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Metals & Alloys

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Mini Motor Made Only of Liquid Metal

Posted March 18, 2015 3:55 PM by HUSH

Last week there were some dubious media reports that scientists were a step closer to T-1000 technology. Being the avid Terminator fan that I am, I immersed myself in coverage of this development.

Of course, I was disappointed when headlines gave way to a story about liquid galinstan droplets that use aluminum flakes as fuel to create propulsion when submerged in sodium hydroxide. There were zero reports of bodybuilders on motorcycles, time travel, or a biological vs. technological war, all of which might spice things up a bit.

Instead, the liquid gallium droplets were being compared to T-1000s because its structure allows it to navigate constricted passages and confined spaces, similar to how the T-1000 was able to liquefy its "mimetic polyalloy" to slip under closed doors, or as in this scene, shape shift from dispersed puddles into a well-sculpted Robert Patrick.

Galinstan is an alloy of gallium, indium and tin with a melting point of -2┬░ F. Placing a droplet of galinstan in a solution of sodium hydroxide and then feeding the galinstan drop with a flake of aluminum provides locomotion for the liquid alloy droplet. A charge differential is created across the droplet to provide spin (known as electrowetting), while the reaction between aluminum and the solution creates hydrogen bubbles. The spinning droplet uses the bubbles for traction, and the result is a single material engine.

What does this mean for practical applications? First, micro- and nano-sized pumps can be developed without an external power supply or mechanical components. Not only can complicated pump components be eliminated, but a pump could be complete enclosed. Currently, the galinstan droplets are powered for 30 minutes by a single flake of aluminum, but it's not hard to imagine technological or refueling improvements that could create a permanent motor.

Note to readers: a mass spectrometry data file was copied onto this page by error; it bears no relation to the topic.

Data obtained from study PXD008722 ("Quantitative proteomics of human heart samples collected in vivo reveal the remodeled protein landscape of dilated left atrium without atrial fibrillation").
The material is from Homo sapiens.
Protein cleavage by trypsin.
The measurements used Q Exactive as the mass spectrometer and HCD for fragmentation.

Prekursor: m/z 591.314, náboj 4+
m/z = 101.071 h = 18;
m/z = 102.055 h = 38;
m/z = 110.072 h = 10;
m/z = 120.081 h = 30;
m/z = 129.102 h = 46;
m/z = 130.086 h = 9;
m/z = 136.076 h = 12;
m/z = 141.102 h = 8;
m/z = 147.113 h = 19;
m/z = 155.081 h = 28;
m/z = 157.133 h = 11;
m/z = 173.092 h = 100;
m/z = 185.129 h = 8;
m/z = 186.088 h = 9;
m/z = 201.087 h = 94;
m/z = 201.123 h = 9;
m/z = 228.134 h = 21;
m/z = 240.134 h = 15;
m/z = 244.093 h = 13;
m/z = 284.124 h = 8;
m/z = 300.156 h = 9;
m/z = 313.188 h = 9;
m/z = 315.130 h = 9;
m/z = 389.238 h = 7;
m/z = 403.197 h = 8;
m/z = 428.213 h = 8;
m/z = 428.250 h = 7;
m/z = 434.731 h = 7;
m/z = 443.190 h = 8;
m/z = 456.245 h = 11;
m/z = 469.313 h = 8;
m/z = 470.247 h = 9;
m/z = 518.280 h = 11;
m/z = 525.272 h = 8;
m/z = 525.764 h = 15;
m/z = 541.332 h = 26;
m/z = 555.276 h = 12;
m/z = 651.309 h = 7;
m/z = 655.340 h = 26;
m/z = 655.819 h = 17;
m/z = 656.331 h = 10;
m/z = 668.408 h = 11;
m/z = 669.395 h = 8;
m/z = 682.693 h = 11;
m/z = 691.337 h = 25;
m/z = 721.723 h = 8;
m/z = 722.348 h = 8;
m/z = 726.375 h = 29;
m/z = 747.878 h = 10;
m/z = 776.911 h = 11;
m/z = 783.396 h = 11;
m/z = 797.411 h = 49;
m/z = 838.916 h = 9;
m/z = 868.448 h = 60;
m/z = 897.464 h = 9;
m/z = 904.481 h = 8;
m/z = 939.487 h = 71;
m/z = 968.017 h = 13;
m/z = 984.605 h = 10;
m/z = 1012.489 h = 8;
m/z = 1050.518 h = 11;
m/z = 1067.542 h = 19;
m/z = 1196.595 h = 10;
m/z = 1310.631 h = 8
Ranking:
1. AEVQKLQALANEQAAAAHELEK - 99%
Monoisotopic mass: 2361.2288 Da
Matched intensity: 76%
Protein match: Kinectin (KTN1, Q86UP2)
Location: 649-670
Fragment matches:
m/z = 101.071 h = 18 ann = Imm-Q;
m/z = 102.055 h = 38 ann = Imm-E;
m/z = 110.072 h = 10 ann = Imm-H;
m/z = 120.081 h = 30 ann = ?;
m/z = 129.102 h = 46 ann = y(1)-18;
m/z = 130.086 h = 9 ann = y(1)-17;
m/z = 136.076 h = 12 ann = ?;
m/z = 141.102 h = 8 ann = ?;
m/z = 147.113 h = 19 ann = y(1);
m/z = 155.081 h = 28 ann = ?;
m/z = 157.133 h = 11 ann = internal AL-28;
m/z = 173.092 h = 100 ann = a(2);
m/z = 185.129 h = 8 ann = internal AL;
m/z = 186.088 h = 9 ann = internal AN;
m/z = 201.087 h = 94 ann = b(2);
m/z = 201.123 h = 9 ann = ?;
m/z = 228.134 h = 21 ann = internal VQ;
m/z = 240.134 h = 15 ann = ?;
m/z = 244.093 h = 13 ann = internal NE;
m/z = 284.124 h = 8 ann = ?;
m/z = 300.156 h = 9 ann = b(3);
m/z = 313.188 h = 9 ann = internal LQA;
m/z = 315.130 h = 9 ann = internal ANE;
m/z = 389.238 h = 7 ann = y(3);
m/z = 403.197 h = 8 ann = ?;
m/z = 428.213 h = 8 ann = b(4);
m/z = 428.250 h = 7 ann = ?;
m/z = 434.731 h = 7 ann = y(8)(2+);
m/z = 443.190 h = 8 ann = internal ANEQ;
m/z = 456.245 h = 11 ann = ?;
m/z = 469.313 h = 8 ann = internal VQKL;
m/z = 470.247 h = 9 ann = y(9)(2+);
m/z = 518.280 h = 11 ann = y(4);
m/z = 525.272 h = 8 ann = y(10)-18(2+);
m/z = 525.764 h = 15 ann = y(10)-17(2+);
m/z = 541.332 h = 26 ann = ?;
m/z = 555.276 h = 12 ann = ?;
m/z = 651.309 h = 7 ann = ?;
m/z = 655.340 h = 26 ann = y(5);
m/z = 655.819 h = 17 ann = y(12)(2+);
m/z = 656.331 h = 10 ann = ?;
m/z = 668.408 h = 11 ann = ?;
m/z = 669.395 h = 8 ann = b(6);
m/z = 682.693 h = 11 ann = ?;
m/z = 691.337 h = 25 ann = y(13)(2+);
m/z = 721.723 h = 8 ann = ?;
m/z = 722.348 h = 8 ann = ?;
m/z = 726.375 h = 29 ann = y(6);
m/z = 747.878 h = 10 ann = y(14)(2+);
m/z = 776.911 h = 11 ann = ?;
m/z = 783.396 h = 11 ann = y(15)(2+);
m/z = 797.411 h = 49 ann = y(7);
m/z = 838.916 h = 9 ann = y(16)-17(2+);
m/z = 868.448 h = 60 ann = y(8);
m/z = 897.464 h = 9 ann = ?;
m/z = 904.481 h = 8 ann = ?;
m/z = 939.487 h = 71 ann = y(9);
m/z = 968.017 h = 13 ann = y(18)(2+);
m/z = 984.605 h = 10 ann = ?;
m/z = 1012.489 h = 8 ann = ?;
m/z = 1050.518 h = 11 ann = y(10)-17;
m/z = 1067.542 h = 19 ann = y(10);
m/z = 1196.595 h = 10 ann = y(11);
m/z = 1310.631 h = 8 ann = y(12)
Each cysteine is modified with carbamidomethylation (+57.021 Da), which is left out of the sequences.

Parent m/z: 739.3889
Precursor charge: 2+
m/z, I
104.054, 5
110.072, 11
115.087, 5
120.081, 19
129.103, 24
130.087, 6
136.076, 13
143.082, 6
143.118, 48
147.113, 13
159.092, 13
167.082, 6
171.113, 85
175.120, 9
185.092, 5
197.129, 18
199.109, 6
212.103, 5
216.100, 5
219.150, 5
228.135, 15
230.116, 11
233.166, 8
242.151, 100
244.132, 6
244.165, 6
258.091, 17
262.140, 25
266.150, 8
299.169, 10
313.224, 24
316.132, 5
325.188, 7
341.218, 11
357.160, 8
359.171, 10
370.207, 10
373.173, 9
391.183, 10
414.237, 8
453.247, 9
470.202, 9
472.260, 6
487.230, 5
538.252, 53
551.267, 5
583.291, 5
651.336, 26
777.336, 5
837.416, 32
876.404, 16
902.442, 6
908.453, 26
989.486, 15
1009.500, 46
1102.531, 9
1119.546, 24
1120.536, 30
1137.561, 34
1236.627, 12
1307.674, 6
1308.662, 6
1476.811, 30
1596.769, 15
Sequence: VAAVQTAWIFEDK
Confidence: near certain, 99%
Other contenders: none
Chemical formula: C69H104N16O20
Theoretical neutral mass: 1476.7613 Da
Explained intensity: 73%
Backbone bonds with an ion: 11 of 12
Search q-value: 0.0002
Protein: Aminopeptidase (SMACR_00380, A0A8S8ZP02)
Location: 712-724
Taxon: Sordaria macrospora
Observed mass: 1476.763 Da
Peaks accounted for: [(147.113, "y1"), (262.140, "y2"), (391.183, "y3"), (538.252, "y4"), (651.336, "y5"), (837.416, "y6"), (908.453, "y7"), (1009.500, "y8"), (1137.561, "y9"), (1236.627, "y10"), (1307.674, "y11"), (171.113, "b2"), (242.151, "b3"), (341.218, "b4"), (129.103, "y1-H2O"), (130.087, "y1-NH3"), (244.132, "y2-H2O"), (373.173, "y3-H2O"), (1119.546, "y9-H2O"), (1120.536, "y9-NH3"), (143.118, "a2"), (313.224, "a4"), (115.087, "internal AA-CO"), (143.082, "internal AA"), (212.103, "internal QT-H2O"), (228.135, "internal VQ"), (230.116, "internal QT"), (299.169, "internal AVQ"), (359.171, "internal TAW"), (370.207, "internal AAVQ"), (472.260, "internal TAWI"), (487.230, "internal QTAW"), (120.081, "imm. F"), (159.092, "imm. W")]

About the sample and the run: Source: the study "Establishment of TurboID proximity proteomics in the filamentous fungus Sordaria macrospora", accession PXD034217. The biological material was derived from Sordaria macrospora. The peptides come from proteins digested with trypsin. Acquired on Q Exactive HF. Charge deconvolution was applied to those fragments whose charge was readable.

Experiments have showed that the droplet can navigate obstacles and even elongate and change shapes to get through environments. For this reason, there is hope that these materials could be harnessed to deliver materials to pipes as well as blood vessels. Now to create a Robert Patrick-esque Terminator, researchers demonstrated that the galinstan balls can create complex shapes in the presence of an electrical field. As of now liquid galinstan has only a few uses: as a replacement for mercury in thermometers or as a thermal conductor or coolant.

Yet it's also not going to be coagulating into robots or anything else. Galinstan droplets are a long way from being useful at all, let alone from becoming a science fiction threat. Instead, creating threats from pools of liquid materials comes from the world of 3D printing. Peachy Printer and continuous liquid interface production are two example technologies that are much closer to delivering T-1000s. That's not to discount the reveal of the self-propelled galinstan droplet, only to note that we're not closer to Skynet doomsday than the last time I wrote about it.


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